In this case, the dry fly was one of my friend John Tyzack’s size 15 Balloon Caddises, which.  With its yellow foam thorax, elk hair overwing and light orange polypropylene underwing, this highly visible pattern floats like a cork, and gives an attractive ‘footprint’ on the water that can bring fish up out of nowhere.  The nymph was my favourite generic pattern for small rivers and streams like the Loxley - a size 14 Hare’s Ear with a 2.8mm copper tungsten bead head.  When fishing the duo method on fast flowing waters, a weighted nymph must be used if the fly is to combat the current and quickly reach the riverbed where the natural food items being imitated are to be found.  Tungsten beads are perfect for this, and must surely be one of the most significant developments for the river fly fisher in the history of the sport, as they allow even the smallest of nymph patterns to be presented at the required depth.  Copper is always my first choice colour, being far less likely to spook fish than gold.  Switching to a black bead can also produce good results in hard-fished water whose residents are warier and refuse even copper-beaded nymphs.    

Three small and feisty wild brownies, whose profusion of black spots and dark coloration was quite different from that of their Don cousins, quickly approved of the Copperhead Hare’s Ear presented directly upstream in the pocket water immediately above the Don-Loxley confluence.  A fish’s only blind spot is right behind its head, so an upstream approach with careful, quiet wading is far less likely to spook them when fishing at close quarters.  Combine this with the added cover provided by fast flowing water, and it is often surprising just how close to the angler that fish can be caught.  This is particularly useful given the close confines of small streams like the Loxley, where a rod-length cast is often the best that can be achieved.  Even in the deeper, slower run around the first bend, the Balloon Caddis disappeared not five feet from where I stood, and the rod buckled over to the familiar kick-kick of a good grayling.  A plump, well-fed male fish, it was comfortably over the pound mark, and quickly shot off upstream after being released from wetted hands.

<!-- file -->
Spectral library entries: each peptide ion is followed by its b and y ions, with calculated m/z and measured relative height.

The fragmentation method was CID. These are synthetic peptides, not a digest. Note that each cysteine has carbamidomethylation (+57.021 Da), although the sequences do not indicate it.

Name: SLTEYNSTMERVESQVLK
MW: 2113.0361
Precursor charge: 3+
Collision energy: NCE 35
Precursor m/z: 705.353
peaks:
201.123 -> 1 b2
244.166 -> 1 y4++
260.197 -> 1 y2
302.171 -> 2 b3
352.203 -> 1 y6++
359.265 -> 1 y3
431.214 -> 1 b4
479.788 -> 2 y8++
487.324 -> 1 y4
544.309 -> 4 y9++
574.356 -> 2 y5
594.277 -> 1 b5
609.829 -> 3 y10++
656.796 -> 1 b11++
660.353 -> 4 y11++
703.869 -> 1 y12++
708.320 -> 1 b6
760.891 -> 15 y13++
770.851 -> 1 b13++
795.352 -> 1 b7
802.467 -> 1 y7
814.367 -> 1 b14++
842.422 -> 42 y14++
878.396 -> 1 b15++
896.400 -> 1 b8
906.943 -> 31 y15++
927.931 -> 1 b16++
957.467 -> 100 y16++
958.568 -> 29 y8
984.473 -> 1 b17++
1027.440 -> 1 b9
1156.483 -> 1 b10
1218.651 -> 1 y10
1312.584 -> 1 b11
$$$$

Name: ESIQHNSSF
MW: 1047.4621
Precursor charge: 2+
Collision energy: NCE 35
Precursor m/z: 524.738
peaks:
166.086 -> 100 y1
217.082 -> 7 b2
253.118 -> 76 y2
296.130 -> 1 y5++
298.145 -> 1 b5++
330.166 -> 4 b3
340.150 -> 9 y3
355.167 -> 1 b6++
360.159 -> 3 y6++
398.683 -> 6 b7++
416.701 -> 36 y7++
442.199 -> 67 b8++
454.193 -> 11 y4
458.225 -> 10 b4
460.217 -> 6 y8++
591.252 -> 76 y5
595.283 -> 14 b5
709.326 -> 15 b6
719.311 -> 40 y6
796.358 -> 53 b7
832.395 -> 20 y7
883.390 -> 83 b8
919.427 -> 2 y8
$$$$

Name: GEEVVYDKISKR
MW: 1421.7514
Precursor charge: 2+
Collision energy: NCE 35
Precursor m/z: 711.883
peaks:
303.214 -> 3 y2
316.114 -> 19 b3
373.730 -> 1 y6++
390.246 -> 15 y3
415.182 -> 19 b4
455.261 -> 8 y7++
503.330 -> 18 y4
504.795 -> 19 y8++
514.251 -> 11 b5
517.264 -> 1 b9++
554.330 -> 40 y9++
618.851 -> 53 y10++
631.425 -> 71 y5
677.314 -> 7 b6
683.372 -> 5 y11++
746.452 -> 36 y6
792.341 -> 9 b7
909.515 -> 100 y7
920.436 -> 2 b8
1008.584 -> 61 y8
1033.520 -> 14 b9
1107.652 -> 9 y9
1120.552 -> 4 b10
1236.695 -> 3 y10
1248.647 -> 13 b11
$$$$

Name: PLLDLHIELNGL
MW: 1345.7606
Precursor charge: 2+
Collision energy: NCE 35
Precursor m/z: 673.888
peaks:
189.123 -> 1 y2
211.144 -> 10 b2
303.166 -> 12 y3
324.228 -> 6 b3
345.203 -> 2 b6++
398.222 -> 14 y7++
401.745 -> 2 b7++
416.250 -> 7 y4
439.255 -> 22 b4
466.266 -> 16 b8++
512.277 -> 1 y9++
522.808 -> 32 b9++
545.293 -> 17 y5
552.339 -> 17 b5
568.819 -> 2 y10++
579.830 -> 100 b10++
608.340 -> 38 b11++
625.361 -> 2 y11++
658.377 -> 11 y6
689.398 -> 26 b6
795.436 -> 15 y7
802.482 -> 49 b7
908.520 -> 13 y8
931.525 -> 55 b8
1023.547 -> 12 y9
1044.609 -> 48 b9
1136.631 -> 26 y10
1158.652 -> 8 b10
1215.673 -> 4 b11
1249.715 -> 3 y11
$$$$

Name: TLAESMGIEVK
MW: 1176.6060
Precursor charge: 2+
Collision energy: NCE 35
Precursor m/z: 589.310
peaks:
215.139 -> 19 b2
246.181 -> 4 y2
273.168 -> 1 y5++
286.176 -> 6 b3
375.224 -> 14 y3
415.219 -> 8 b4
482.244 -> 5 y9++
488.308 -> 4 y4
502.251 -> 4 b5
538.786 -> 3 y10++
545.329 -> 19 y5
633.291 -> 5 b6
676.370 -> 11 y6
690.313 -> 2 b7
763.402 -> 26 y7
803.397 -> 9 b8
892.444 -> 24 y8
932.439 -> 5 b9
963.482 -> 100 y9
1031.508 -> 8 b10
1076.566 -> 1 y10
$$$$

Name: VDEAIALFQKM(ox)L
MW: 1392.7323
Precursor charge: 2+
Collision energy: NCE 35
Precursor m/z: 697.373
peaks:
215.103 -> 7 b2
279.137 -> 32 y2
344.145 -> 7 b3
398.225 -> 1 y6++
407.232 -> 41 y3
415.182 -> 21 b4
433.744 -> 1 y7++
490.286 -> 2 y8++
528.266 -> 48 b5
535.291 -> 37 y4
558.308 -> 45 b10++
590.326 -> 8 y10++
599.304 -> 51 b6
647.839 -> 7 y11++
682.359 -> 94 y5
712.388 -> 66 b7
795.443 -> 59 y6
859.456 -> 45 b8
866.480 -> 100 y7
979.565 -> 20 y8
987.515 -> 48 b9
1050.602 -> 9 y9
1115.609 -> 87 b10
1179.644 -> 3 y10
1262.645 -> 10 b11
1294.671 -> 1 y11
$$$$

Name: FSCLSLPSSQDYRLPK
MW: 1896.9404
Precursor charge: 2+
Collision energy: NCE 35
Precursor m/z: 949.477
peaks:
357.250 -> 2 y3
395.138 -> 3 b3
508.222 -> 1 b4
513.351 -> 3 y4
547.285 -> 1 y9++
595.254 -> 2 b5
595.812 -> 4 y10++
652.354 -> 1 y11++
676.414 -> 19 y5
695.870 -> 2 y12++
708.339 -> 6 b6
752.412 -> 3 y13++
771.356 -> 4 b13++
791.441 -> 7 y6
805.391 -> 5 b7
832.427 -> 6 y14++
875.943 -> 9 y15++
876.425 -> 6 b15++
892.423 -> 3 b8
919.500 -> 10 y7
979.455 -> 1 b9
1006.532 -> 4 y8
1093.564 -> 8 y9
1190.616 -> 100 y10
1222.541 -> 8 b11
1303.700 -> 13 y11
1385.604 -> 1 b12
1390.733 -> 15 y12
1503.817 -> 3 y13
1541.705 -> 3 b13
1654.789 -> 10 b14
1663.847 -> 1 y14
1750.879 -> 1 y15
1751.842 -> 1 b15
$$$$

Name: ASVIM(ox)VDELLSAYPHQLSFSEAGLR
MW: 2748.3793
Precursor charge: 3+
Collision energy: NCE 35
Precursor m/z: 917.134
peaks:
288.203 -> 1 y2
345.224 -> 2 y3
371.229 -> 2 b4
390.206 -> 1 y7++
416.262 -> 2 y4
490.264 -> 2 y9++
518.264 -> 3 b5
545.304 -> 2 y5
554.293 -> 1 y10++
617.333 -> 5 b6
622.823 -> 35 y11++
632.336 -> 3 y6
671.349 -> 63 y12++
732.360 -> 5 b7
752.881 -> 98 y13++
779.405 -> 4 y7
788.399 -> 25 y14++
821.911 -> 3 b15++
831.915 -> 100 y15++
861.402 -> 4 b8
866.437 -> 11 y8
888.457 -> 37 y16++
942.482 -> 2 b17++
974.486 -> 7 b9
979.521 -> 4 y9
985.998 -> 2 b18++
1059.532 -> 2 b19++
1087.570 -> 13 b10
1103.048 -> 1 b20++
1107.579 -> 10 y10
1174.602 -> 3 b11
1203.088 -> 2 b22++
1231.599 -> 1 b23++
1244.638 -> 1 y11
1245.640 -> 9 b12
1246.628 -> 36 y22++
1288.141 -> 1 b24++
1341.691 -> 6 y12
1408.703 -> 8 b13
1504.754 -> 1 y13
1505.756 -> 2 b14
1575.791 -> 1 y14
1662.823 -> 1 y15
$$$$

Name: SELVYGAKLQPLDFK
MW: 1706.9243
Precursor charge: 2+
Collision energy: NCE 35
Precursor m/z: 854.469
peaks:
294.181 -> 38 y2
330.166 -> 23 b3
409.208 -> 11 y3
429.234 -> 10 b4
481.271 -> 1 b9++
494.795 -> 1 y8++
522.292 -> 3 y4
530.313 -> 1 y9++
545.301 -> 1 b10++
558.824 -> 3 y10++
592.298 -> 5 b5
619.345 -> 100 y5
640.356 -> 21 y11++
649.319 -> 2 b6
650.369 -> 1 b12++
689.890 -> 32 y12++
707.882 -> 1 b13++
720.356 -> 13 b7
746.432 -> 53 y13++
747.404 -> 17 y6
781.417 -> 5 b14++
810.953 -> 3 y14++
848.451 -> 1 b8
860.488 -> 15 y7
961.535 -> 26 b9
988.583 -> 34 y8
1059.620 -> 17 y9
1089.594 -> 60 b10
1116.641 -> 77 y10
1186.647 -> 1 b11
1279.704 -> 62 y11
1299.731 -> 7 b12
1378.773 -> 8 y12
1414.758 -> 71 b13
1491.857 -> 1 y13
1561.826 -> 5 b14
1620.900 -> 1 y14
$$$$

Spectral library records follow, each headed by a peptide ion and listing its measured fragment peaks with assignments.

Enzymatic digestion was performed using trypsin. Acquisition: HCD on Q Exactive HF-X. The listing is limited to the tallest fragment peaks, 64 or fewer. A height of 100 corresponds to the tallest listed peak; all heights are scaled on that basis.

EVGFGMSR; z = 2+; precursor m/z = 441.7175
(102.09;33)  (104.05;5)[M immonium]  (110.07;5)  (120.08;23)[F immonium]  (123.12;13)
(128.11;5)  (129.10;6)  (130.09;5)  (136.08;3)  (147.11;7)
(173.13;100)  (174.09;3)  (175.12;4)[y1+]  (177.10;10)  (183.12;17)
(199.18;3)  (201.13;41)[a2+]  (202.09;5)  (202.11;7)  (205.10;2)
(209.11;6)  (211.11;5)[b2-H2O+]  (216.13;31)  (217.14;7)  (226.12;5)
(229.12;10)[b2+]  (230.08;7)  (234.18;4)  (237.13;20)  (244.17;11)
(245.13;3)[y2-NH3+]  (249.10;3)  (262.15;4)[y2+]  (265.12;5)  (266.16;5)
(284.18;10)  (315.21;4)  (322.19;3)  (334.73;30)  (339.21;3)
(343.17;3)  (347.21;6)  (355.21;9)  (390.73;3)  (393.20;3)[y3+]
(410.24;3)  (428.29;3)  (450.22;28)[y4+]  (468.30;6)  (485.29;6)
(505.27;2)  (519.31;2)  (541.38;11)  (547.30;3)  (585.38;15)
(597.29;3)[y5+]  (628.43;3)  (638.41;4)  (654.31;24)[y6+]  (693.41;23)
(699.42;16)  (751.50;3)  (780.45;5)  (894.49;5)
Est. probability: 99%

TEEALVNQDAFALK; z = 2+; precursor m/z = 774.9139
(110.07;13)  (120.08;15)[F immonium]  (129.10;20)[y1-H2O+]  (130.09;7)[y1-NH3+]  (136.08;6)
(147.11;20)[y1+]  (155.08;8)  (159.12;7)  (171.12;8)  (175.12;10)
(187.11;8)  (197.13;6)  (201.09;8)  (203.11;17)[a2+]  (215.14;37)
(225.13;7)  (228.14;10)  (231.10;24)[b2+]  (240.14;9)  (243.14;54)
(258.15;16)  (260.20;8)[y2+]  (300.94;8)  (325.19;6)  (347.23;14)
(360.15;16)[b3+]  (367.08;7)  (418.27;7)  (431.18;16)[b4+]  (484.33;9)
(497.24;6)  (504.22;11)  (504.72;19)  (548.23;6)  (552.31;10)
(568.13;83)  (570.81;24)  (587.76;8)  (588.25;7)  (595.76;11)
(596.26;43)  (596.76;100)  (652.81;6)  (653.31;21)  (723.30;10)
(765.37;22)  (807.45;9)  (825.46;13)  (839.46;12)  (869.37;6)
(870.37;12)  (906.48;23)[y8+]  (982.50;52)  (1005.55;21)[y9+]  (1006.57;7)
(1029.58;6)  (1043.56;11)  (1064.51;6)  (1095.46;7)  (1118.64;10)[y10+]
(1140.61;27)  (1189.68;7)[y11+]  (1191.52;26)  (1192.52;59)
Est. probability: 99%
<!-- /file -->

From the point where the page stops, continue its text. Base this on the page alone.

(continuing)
As was abundantly clear during my visit to the Loxley, small streams can be very snag ridden.  The duo angler faces the problem of the hook point being blunted and picking up weed as the heavy nymph bumps along a stony riverbed.  It is advisable to carry a hook hone and check the point fly regularly, for as Oliver Edwards once memorably remarked: ‘trout and grayling don’t like salads!’  Ultimately, it is wise to have the flies in the water for no more than a few seconds at a time, fishing the nymph as it descends rather than directly along the bottom on a lengthy drift that is almost guaranteed to end in a snag.  Besides, it is often the case that fish will take the dry fly or the nymph within the first few seconds of the drift anyway.  This was confirmed by a quick succession of smaller trout and grayling that took the Copperhead Hare’s Ear confidently in the shallower neck of the run.